[iDC] How does social media educate?

tobias c. van Veen tobias at techno.ca
Sat Feb 3 18:47:10 EST 2007

Hi Ulises & iDC,

I'm drinking a lot of coffee right now & this topic just happened to
correlate with my daily reading and writing, so argg, here goes an ongoing
explosion of words, as I don't write much here anyway, I thought why not,
anyway, caveat emptied.

So just to clarify, I'm not asking for a definition, by way of
predefinition; rather, on the one hand, I couldn't help but ask for the
object of discussion on a very pragmatic level, as if you and I and everyone
else were sitting around and you said "let's talk about social media" and I
said -- wait, what do you mean exactly? with a grin on my face as we raise a
pint -- a point of clarification as to whether the idea was to discuss /
critique what is commonly known as Web 2.0 or the more specific angle of
social *software* or, on the other hand, whether there you had something
else in mind, such as the entire (global?) history of _social media_.

Indeed, from your cues in response, the latter raises its head, and thus it
would appear that the term itself is a rather open, negative concept, which
is why it calls for asking an ontological question -- what IS social media?
-- as well as a historical one (and we know the two are related through
politics: what ought to be from what is) -- today (in the digital)?

Hinchcliffe's ground rules, I assume, are discussing digital technologies in
online environments -- but this is nowhere apparent in his 5 points. We
could be discussing the dreams of multidirectional radio or the latest in
Socratic dialogue. The key terms are: conversation, unorganized people,
honesty & transparency, "pull" (as in bidirectionality, which is really just
saying "conversation" again) and distribution. As we are discussing the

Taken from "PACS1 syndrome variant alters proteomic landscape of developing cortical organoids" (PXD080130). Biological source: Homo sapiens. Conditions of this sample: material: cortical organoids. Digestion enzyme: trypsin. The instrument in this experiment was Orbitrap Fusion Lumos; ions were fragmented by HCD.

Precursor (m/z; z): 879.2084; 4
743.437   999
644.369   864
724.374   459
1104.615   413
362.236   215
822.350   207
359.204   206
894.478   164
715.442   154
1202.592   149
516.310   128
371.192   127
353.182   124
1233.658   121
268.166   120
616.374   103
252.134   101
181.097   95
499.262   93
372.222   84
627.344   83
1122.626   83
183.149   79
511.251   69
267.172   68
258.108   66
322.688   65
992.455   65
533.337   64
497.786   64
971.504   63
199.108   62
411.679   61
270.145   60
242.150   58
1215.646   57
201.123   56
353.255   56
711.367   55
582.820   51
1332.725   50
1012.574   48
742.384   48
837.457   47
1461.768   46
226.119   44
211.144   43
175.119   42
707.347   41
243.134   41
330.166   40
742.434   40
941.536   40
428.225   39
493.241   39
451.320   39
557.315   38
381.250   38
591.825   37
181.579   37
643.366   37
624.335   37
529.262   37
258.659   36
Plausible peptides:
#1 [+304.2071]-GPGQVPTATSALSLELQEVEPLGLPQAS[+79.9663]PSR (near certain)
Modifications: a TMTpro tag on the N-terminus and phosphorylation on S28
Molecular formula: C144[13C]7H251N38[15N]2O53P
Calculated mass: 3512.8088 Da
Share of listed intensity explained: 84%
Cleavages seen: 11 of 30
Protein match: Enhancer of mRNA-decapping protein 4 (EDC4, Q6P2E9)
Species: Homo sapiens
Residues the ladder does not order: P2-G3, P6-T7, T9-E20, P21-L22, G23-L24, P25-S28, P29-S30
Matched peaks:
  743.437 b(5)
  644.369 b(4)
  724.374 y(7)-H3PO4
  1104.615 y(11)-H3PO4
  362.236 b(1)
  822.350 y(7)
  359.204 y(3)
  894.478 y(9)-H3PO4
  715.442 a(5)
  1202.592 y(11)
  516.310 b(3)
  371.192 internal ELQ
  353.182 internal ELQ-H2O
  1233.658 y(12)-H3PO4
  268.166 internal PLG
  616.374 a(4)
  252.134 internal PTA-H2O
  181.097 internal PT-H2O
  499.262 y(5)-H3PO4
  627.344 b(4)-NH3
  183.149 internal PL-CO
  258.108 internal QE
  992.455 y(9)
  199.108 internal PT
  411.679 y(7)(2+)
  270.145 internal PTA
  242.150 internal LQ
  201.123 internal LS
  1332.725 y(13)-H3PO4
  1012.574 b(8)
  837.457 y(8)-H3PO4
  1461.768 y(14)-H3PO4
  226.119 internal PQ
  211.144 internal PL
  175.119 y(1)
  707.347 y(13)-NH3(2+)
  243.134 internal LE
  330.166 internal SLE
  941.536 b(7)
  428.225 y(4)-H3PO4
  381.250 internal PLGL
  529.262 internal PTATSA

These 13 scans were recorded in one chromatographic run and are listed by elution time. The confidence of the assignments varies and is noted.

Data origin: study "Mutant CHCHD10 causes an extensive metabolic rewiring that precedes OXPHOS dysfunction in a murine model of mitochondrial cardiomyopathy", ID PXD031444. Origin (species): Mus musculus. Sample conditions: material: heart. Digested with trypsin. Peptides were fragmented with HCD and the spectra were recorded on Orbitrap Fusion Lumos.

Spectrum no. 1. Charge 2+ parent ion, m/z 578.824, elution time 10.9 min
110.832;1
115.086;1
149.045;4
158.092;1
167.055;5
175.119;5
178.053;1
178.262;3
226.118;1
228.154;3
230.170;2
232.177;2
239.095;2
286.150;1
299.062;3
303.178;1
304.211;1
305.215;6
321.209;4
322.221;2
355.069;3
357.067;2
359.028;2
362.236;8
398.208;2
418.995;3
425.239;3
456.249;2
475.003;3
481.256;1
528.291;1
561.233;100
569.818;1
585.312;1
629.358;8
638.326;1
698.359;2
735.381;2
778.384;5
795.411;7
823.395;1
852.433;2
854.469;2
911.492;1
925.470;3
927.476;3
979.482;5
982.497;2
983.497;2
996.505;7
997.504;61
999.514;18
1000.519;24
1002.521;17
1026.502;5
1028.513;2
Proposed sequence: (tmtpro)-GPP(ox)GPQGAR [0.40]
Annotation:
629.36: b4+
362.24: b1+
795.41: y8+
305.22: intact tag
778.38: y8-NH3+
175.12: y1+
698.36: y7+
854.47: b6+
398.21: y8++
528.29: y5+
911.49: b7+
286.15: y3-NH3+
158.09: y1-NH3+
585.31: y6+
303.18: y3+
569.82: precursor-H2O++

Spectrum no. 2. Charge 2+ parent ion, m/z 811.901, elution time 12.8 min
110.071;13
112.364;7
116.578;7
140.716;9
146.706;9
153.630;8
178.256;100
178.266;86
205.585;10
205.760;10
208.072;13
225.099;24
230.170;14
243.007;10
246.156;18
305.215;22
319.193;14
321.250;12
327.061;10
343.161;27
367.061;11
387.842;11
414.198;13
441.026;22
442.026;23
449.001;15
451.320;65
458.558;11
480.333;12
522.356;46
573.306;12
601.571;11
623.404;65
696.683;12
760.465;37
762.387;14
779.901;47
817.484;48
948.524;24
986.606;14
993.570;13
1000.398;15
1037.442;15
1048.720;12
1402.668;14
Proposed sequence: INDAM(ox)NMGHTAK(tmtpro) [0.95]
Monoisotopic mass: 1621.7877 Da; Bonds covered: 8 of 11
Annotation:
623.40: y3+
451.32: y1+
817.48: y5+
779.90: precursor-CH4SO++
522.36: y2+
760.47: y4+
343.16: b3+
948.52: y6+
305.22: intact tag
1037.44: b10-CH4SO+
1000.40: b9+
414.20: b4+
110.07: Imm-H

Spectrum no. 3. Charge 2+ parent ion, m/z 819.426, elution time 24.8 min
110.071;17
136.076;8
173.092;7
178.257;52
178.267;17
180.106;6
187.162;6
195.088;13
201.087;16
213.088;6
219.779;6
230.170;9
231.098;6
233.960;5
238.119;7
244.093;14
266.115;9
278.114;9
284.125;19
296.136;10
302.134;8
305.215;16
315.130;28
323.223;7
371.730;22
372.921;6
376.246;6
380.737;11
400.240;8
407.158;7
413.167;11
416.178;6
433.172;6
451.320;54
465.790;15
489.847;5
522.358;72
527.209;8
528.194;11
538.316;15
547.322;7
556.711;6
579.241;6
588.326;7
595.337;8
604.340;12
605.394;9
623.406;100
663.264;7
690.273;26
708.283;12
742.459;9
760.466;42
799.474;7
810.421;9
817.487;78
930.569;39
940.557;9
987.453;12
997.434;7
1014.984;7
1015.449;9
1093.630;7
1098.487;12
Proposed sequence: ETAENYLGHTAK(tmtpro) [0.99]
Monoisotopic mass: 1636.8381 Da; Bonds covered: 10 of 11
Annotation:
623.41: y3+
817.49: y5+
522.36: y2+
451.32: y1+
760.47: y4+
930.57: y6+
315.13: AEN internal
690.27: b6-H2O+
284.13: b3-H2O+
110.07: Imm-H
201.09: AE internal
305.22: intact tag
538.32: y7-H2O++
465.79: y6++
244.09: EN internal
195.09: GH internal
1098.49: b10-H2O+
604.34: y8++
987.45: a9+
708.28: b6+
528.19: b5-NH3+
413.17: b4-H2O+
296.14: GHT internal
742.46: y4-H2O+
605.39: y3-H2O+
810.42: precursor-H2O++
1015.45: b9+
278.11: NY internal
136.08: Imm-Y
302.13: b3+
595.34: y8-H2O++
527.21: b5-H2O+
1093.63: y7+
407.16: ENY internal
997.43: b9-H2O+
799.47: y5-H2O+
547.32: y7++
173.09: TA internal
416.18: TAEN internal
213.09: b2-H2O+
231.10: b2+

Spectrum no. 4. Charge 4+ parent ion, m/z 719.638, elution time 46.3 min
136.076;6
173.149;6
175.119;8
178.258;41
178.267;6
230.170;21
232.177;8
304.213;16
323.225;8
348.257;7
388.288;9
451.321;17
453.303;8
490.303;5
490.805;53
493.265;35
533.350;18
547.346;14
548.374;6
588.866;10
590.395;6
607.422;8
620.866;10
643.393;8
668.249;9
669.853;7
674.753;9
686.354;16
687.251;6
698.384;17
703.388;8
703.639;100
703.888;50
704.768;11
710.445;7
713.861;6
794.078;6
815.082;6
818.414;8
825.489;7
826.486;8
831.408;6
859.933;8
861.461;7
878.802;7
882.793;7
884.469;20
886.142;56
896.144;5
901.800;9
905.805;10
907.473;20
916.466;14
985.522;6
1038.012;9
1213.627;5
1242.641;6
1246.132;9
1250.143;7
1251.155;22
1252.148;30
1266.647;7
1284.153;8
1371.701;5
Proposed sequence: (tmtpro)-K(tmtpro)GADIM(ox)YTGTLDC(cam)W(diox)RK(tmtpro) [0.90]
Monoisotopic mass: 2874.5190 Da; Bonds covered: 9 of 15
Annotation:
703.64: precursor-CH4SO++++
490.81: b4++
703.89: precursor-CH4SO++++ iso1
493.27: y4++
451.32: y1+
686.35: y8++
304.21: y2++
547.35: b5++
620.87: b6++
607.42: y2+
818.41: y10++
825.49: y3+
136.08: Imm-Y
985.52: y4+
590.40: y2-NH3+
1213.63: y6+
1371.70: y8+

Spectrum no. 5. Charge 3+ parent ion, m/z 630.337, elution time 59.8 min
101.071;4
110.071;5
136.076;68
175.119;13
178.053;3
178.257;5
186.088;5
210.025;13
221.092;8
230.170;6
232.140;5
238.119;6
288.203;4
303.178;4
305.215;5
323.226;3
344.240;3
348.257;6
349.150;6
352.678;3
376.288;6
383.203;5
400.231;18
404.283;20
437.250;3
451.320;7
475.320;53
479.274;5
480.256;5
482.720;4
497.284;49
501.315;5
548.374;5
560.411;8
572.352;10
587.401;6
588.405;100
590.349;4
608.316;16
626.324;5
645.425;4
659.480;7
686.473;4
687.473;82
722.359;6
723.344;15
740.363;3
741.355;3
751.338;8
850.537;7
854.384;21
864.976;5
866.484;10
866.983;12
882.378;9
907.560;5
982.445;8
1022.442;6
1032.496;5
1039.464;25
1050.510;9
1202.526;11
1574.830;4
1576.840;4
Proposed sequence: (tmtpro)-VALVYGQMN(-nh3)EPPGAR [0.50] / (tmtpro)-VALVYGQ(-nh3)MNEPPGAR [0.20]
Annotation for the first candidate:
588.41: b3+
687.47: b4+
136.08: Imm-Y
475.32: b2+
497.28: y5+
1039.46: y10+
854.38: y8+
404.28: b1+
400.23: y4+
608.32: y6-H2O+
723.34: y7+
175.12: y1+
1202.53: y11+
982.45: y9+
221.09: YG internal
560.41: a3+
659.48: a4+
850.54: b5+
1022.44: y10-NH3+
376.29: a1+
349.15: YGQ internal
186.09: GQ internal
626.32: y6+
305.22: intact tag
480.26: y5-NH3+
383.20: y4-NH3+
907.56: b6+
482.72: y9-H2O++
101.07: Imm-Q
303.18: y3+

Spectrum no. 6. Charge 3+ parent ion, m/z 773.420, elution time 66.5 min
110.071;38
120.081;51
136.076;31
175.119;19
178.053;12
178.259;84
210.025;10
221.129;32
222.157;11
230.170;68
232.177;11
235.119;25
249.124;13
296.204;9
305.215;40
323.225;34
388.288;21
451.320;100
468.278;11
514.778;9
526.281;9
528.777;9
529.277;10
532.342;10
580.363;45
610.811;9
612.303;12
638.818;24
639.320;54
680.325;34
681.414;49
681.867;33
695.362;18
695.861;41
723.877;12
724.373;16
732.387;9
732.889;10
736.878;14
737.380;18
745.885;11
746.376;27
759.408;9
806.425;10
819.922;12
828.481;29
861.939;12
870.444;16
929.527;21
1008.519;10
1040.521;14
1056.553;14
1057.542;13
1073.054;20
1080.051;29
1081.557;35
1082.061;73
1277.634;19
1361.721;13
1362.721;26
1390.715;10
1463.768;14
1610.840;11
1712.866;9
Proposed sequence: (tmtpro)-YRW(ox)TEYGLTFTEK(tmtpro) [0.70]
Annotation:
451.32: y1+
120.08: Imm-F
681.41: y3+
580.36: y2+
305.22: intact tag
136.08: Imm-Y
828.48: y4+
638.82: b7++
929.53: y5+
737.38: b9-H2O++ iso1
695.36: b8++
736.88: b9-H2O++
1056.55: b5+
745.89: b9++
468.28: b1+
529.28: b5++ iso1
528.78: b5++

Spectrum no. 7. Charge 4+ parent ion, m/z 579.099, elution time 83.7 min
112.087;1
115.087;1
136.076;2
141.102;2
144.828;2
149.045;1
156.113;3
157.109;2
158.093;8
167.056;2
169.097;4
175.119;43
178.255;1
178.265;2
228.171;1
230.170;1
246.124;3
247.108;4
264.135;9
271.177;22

social, then we should note these are the same attributes one finds in core
praxis of direct democracy: say for the kind of committee elected every 24
hours during an emergent situation wherein no organized political party
members are allowed to run; wherein each point is conversed at the general
assembly; wherein the actions are distributed in transparent and honest (!)
fashion and bidirectionality is assured by regular re-election of (a)
committee. I raise this point because "social media" often claim to add to
or somehow recreate in a digital medium the kind of general will or dream of
a general discussion found so often in the theorizing (and unfortunately,
less often in the praxis) of direct democracy. That it is less often "in
praxis" and that "praxis" here implies some real outside of the digital
realm we will just have to gloss over, but it should be asked that if these
5 points face significant difficulty throughout history, then why would a
specific technology somehow enable the realization of these values? Are the
what IS going on (the ontology of social media), or what OUGHT to go on
(the, even future, politics of social media)?

But there are several assumptions to Hinchcliffe's 5 points that are already
political decisions upon the nature of the social: every person is an
individual, not a collective; that one can isolate conversation from
monologue; that transparency is a value (yet what of all the advantages of
tactical media?) and honesty (but what does it mean to be honest, say, when
confessing one's "crimes" to the State or when the State calls for the
betrayal of one's peers? -- honest and transparent to Whom? the Tribunal?